Walk alongside the Ria de Vigo which is protected by the beautiful Cies Islands archipelago, home to some of the most beautiful beaches. If you want to visit the Cies Islands add an extra night in Baiona from where you can take one of the regular boat services to the islands (only available in summer). This does need to be booked in advance however as visitor numbers to the islands are limited to protect the fragile environment. Pass the historic fountain of O Pombal, before crossing two Romanesque Bridges and continuing into the marshland area of Foz del Rio Minor. Visit the Votivo do Mar Temple in Nigran before reaching the city of Vigo.
Walk: 23km, 5-6 hours
Day 10: Walk to Arcade
Leaving Vigo by a pleasant river walk takes you to the Castle of San Sebastian. Descend to the Barrio de O Berbes, an area well known for its wonderful restaurants and where you can sample Ostras de la Ria (oysters of the river). Continue to Redondela, where the route meets the main Camino Portuguese way and cross the historic centre of Cesantes before descending to the seaside village of Arcade.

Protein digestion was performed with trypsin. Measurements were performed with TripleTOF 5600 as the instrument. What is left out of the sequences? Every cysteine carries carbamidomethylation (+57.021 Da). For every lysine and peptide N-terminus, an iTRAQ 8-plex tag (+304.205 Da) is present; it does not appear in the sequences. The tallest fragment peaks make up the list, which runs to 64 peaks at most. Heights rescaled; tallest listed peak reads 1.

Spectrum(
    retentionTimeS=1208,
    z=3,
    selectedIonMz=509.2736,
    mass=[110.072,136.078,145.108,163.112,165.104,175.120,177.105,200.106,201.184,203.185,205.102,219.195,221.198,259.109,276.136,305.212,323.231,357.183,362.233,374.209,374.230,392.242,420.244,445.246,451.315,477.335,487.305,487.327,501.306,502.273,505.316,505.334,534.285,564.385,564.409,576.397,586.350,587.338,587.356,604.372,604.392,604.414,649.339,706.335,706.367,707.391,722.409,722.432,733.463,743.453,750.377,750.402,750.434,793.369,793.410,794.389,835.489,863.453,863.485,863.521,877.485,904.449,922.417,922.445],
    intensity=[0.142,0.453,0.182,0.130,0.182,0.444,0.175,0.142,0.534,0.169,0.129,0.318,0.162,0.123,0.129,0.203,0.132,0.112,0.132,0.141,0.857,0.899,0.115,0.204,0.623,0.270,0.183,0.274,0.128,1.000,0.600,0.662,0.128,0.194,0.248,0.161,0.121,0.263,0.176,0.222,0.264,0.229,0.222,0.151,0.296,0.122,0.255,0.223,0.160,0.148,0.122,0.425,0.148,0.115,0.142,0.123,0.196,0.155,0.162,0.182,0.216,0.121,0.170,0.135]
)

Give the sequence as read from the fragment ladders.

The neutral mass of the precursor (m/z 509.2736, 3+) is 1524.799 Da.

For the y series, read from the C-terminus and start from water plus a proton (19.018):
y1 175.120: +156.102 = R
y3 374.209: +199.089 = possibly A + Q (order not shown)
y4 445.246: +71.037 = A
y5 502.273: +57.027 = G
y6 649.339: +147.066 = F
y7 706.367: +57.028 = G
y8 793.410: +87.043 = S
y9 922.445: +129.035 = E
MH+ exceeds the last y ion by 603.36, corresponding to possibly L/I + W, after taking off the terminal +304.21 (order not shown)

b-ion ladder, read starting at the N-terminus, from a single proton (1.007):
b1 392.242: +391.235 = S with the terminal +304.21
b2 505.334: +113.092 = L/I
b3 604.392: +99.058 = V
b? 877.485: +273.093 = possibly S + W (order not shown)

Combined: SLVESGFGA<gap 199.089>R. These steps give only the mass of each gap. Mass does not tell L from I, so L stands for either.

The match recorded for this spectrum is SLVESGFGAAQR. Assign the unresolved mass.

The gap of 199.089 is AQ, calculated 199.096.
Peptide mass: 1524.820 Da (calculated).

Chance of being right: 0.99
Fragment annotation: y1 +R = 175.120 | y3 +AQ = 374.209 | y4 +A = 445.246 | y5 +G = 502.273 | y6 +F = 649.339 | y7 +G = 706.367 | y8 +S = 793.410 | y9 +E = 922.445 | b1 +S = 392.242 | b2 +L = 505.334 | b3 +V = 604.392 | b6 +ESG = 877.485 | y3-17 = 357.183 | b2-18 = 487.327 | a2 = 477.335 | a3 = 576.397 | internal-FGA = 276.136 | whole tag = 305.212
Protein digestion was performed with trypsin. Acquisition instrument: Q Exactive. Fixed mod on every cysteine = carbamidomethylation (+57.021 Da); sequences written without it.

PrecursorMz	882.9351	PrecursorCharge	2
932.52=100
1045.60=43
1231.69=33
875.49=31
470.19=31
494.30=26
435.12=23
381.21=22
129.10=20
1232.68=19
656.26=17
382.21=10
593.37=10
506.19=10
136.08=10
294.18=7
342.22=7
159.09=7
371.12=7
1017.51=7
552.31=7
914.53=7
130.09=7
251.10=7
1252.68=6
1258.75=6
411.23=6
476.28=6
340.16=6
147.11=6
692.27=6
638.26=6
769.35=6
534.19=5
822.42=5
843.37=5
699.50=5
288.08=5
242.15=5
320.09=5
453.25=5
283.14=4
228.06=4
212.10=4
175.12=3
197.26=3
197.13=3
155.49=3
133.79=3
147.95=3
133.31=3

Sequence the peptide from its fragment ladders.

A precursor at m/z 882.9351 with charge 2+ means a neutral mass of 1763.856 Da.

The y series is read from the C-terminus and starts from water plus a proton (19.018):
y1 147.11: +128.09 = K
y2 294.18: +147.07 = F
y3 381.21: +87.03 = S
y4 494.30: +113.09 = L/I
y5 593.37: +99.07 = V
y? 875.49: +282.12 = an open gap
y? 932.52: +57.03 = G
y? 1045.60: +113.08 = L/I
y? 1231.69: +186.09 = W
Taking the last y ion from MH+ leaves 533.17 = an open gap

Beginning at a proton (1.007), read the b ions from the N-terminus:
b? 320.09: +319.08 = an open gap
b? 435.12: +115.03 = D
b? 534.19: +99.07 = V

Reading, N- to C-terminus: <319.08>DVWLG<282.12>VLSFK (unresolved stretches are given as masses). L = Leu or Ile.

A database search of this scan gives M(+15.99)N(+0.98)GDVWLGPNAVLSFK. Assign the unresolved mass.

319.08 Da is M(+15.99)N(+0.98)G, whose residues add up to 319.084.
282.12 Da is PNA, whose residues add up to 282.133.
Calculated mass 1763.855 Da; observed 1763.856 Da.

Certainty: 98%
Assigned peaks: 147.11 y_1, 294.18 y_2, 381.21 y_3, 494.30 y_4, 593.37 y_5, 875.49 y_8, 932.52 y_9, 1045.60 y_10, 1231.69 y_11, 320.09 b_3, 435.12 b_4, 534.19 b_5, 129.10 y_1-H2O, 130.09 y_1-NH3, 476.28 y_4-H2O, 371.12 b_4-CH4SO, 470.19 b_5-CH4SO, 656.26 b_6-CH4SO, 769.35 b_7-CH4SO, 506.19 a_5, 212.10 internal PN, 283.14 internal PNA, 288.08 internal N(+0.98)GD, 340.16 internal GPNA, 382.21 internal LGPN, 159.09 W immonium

Walk: 22km, 5-6 hours
Day 11: Walk to Pontevedra
Begin the day by climbing the ancient stone road of the Verea Vella da Canicouva past small fields and into a forest area. Explore the 13th century Church of Santa Marta with its panoramic views over the Bay of Vigo before arriving in Pontevedra. This bustling city has a wonderful atmosphere and some great restaurants offering fine Galician cuisine.
Walk: 14km, 3-4 Hours.
Day 12: Walk to Caldas de Reis
Walk through the historic centre of Pontevedra this morning until you reach the Puente del Burgo bridge over the Lerez River. Skirt round the marshland area of A Xunquiera de Alba before entering the beautiful landscapes of Bosques de Reiris and Lombo da Maceira. Walking through fields of crops you eventually reach the pretty spa town of Caldas de Reis.
Walk: 21km, 4-5 hours.
Overnight: Caldas de Reis
Day 13: Walk to Padron
Leaving Caldas de Reis, cross the area of Mount Castelo where deep forests are dotted with the waters of the Valga River and ancient mills. Cross a bridge separating the provinces of Pontevedra and A Coruna to find Padron, home to illustrious Galician writers such as Camino Jose Cela and Rosalia de Castro.